Samantha Field was a student at Pensacola Christian College in 2009, when she claims to have suffered repeated physical and sexual assaults—including two alleged rapes—by her ex-fiancé, a fellow student. Thanks to the school’s strict morality code, which doesn’t allow men and women to use the same elevators, much less be alone in the same room, Samantha was reluctant to report her story to the school for fear of inviting suspicion and scrutiny, if not expulsion. Eventually, other students and faculty members noticed something was wrong, and Field was called in to meet with college administrators, including the school’s dean for women, who, Field says, told her that “confession [is] good for the soul.” When she remained silent, having nothing to confess, Field was sent to the school counselor.
“I started to tell her that my boyfriend had made me do things that I didn’t want to do, but she interrupted me and asked what I needed to repent of, and told me that I needed to forgive him, because otherwise I would have bitterness in my heart,” said Field, now a writer who blogs about her experience leaving the Christian fundamentalist movement. “I was trying to tell her that my boyfriend had raped me, and her reaction was to tell me that I needed to repent for my sins and not worry about my rapist’s sins.”
You may wonder why I have spent so much time in recent weeks writing about the mishandling of sexual assault and rape at evangelical colleges and in evangelical missions organizations, along with sexual crimes committed by Christian homeschooling leaders like Doug Phillips and Bill Gothard. It’s probably about time to explain why, because I have my reasons.
Historian Adam Laats completely missed the point last week when he suggested that the New Republic article about the mishandling of sexual assault at Patrick Henry College was simply a “rape smear” born out of progressive animosity toward conservatives. In fact, Laats went so far as to conclude that “it might seem more accurate to ask if Patrick Henry’s conservative culture PREVENTS sexual assault.” The point Laats missed was that critics are talking about something very specific here—the effects of purity culture.
It is absolutely true that the way rape and sexual assault are handled by authorities is a big problem on college campuses today. It is also true that some themes—such as the victim blaming—are common problems for both religious and secular universities. But there are also reasons schools like Bob Jones University and Patrick Henry College are worth discussing separately.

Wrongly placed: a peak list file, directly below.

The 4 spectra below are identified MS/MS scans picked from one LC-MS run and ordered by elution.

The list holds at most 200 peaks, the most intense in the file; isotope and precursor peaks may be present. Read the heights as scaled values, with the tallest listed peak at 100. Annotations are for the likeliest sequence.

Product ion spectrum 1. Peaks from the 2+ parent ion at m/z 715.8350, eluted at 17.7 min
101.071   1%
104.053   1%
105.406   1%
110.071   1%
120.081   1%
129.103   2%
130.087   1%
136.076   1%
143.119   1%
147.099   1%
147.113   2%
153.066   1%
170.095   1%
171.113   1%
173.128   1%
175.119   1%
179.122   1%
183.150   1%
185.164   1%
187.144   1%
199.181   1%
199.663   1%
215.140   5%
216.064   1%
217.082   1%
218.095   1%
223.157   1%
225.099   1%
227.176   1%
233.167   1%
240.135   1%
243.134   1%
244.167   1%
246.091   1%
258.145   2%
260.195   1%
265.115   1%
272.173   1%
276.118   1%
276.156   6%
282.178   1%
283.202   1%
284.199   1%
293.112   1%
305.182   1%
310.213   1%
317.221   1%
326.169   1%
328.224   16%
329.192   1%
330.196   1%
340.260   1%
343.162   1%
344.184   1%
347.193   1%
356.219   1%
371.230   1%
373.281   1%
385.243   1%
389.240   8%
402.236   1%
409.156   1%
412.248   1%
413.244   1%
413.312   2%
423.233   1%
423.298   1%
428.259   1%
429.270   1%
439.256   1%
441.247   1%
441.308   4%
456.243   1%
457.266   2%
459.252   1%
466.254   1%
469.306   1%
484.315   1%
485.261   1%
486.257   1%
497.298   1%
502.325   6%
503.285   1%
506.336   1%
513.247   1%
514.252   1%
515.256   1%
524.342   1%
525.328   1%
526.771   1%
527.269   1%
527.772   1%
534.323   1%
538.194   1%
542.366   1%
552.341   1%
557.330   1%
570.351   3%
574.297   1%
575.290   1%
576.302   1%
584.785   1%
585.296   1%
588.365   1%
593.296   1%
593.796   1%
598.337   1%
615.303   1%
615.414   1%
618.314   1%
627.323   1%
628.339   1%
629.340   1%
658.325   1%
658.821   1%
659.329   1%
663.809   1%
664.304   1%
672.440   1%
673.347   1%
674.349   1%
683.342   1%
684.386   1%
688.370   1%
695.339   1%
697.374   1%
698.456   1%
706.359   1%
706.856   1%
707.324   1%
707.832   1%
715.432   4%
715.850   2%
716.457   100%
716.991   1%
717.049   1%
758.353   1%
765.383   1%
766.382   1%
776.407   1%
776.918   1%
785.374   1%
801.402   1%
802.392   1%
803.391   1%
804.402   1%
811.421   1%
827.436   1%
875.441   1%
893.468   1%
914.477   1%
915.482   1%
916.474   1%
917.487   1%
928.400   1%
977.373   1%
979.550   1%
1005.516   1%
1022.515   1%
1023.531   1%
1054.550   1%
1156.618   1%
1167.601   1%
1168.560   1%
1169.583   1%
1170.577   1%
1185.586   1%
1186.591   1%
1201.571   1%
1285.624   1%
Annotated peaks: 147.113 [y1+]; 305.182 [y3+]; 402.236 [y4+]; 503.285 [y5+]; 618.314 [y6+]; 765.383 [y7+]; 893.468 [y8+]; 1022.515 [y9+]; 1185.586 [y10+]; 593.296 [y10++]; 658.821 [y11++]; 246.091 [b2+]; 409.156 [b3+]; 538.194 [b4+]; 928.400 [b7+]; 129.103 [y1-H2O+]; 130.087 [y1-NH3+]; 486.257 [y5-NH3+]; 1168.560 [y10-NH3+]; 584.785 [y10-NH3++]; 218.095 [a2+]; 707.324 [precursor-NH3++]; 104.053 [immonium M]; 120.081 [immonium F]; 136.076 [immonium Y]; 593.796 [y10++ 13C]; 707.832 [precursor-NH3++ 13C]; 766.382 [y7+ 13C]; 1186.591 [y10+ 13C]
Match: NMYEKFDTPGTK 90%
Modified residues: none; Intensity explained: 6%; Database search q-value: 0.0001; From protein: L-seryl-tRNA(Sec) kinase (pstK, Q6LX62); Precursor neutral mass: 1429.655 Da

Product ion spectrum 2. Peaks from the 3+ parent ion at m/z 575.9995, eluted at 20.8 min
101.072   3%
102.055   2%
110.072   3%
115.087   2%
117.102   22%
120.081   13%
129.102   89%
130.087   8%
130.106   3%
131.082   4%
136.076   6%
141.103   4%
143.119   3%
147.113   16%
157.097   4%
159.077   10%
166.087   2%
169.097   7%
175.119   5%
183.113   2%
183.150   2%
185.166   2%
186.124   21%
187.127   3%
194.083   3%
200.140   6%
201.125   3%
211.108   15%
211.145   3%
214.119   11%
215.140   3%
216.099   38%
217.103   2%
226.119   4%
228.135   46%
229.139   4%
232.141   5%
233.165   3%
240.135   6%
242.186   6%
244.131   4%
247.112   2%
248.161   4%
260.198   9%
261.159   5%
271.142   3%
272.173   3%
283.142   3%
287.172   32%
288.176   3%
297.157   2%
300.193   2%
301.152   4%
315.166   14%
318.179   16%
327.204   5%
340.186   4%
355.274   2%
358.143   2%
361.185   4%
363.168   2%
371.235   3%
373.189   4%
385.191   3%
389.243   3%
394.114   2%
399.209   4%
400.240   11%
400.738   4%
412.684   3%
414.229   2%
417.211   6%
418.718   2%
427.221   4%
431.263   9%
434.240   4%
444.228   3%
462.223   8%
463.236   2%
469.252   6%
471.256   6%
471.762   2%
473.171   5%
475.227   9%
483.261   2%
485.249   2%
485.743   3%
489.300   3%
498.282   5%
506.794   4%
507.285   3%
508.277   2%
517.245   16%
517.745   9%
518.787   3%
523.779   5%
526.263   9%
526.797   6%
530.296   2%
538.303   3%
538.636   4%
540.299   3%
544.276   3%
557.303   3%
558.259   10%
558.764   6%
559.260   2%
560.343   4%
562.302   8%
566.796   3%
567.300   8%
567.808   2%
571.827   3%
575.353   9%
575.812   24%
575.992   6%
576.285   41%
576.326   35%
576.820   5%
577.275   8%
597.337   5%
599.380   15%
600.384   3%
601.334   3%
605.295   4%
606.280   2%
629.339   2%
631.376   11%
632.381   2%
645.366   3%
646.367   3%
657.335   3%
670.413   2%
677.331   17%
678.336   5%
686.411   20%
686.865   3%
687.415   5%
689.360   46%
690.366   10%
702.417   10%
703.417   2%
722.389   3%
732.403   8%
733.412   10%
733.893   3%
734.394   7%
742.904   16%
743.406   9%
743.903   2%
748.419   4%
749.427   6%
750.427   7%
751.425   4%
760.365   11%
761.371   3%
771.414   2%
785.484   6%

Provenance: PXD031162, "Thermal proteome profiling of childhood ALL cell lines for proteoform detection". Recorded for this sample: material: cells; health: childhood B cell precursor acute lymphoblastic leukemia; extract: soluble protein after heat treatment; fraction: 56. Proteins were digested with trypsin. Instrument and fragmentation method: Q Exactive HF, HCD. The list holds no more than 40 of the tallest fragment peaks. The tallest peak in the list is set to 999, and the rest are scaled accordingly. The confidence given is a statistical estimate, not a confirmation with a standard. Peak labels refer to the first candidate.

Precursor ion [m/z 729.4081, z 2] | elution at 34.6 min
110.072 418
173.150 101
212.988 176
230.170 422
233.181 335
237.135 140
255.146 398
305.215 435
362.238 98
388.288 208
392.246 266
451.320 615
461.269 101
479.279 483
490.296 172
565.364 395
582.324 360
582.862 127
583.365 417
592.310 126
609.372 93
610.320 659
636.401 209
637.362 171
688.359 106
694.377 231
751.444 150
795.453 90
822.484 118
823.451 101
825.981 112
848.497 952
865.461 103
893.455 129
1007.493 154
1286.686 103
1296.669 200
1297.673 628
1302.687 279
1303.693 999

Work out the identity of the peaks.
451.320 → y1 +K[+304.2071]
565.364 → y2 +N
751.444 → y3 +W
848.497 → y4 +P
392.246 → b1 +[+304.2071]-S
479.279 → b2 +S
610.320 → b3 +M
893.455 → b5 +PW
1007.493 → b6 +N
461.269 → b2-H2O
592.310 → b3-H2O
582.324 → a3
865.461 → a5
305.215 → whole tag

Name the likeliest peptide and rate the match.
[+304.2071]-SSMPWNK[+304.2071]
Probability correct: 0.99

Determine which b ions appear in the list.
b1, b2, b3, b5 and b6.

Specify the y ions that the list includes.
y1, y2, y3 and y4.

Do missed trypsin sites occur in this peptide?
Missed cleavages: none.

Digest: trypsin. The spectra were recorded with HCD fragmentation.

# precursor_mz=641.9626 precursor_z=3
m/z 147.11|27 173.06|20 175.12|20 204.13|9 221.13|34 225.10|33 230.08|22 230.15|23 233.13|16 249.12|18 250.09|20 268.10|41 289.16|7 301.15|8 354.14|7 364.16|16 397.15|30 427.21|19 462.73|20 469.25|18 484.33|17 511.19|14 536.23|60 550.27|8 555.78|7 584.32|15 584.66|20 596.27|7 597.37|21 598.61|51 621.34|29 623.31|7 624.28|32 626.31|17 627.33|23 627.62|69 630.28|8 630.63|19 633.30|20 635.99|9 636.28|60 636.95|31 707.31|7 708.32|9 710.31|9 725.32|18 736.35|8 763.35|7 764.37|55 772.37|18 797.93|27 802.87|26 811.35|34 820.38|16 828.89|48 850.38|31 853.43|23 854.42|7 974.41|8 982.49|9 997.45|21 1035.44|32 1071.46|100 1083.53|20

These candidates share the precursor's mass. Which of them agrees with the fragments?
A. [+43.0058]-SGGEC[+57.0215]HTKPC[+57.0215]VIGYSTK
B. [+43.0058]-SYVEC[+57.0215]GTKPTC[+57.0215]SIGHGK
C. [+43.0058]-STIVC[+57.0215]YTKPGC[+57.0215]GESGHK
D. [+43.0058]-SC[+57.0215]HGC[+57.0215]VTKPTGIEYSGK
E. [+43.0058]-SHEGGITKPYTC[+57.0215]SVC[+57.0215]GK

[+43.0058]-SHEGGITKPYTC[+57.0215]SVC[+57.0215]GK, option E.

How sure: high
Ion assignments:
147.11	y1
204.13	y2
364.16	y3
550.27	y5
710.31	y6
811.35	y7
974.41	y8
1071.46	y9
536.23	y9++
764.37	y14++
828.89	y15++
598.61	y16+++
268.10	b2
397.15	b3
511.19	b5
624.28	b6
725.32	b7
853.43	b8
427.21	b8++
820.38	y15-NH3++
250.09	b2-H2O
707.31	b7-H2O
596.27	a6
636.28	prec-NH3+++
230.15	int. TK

There’s really two things going on here.
First, as I’ve discussed at length here before in posts on what I have dubbed “purity culture,” within evangelical culture modesty teachings and a pervasive form of victim blaming tend to go hand in hand. Women are told to “cover up” in order to not “defraud” their brothers in Christ by sexually tempting them. These ideas both objectify women and turn them all into slutty temptresses. They also remove responsibility from men.
Yes, evangelicals will give lip service to the idea that men’s actions are still their own responsibility. However, they also teach that men are visual creatures who have so much trouble avoiding sexual sin that women have to cover their bodies to avoid offering temptation. Is it any surprise, then, that counselors at evangelical colleges would ask about what rape victims were wearing or suggest that the victims, too, must have something they need to repent of?
Second, evangelical and fundamentalist Christianity contain some ideas that seem perfectly designed to shield perpetrators—the idea that everyone sins, that you should not judge others, that he who is without sin should throw the first stone, that Christians are required to forgive and forget. I’ve written about these themes again, and again, and again, and again. I’ve written about child molesters returning to the pulpit and about Christians making excuses for horrific cases of sexual abuse. Heck, I’ve written about missions agencies forcing child sexual abuse victims to confess to the sin of adultery. And so, I’m not surprised to see these themes come up in how these schools handle rape and sexual assault.
I don’t write about these cases because I want to score points. I really, really don’t. I write about these cases because I grew up in that culture, and I recognize the themes I read about in articles on how schools like Bob Jones University, Patrick Henry College, and Pensacola Christian College. I know these themes, I remember these themes, I lived these themes—and they are toxic. And it is sad to me that an outsider like Adam Laats cannot recognize that.